Typography is the detail and the presentation of a story. It represents the voice of an atmosphere, or historical setting of some kind. It can do a lot of things. (Cyrus Highsmith)
We only have a handful of tools to communicating online, really. Words, images, colors, and composition are the usual suspects, but they’re stealing most of the credit for what goes into making effective websites and landing pages.
That it costs five to seven times more to acquire a customer than it does to retain one isn’t entirely true.
The origins of this myth can be traced back to the 1980s when the Technical Assistance Research Project published research that stated the cost of customer acquisition was significantly higher when compared to the cost of customer retention.
Soon after the research was published, other institutions like the Customer Service Institute, Consumer Connections Corp., and ITEM Group all “found” similar data.
What is the impact of upselling in ecommerce?
According to Forrester research analyst Sucharita Kodali, product recommendations are responsible for 10 to 30% of ecommerce site revenues.
Way back in 2006, Amazon reported that 35% of its revenues were a direct result of its cross sales and upsells.
You got people to sign up for your free SaaS trial—great! Trouble is, a significant percentage of users sign up for the trial, log in once, and never come back. You might as well have burned the money it took to acquire them.
The reality is, you’ll never retain all of your customers, and some of those reasons you can’t control:
According to a survey that researched omni-channel commerce for small and medium-sized businesses, email is the key driver of both customer acquisition (for 81% of respondents) and retention (for 80% of respondents).
According to Econsultancy, up to 30% of ecommerce visitors use internal site search. Due to the increased level of purchase intent from searchers, they’re known to convert up to 5–6x higher than the average non–site search visitor.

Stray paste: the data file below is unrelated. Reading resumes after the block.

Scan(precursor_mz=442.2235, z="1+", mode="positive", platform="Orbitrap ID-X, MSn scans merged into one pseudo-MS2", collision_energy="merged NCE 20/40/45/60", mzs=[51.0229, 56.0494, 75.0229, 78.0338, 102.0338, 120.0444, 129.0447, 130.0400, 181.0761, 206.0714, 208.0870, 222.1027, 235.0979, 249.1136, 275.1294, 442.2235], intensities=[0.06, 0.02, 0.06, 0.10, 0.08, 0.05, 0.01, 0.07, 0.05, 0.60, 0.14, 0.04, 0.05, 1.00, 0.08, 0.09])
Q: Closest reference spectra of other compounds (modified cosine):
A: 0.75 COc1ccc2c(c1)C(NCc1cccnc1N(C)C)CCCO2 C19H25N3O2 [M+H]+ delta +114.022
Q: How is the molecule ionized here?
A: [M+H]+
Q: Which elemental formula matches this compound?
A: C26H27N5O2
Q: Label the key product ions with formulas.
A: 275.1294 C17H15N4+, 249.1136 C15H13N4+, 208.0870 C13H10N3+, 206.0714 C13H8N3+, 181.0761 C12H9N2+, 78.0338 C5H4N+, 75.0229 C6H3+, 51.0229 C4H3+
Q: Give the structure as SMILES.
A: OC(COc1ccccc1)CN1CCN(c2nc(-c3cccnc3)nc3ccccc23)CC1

Site searchers account for up to 14% of all revenue, and case studies have shown increased conversion rates of 43% from site search optimization.
Yet how many sites pay attention to site search? Too often, it gets ignored. This post walks you through opportunities to improve your internal site search.
“How do I come up with a unique value proposition? What I sell isn’t unique.”
If you’re working on improving your business, you know there’s no shortage of information about why you need a unique value proposition.
You’ve probably even seen a handful of solid examples, but when you go to write your own, you hit a wall.
You’ve got too many competitors, they’re selling the same stuff, and it looks like all the good value propositions are taken.
What can you do? What should you differentiation strategy be?
A study by Google had two key findings:
- Users will judge websites as beautiful or not within 1/50th to 1/20th of a second.
- “Visually complex” websites are consistently rated as less beautiful than their simpler counterparts.
Moreover, “highly prototypical” sites—those with layouts commonly associated with sites of their category—that also had a simple website design were rated the most beautiful.
In other words, the study found that the simpler the design, the better.
As of next week, I, Tommy Walker, will be leaving my post as editor of CXL.
I’ve learned so much in this past year, and I owe so much to this blog. If you’ll allow, I’d like to share the 6 major lessons I’ve learned as the editor of this blog.
83% of clients were comfortable providing a referral, yet only 29% of clients actually gave one.
That’s was what Advisor Impact found in 2010 when they surveyed more than 1,000 financial service clients to understand how customer satisfaction & loyalty was translating into new client referrals.
What’s shocking about the relatively low 29% referral rate is that 93% of the people surveyed said they were somewhat or extremely likely to continue working with their advisor & nearly 80% gave a satisfaction rating of 8/10 or higher.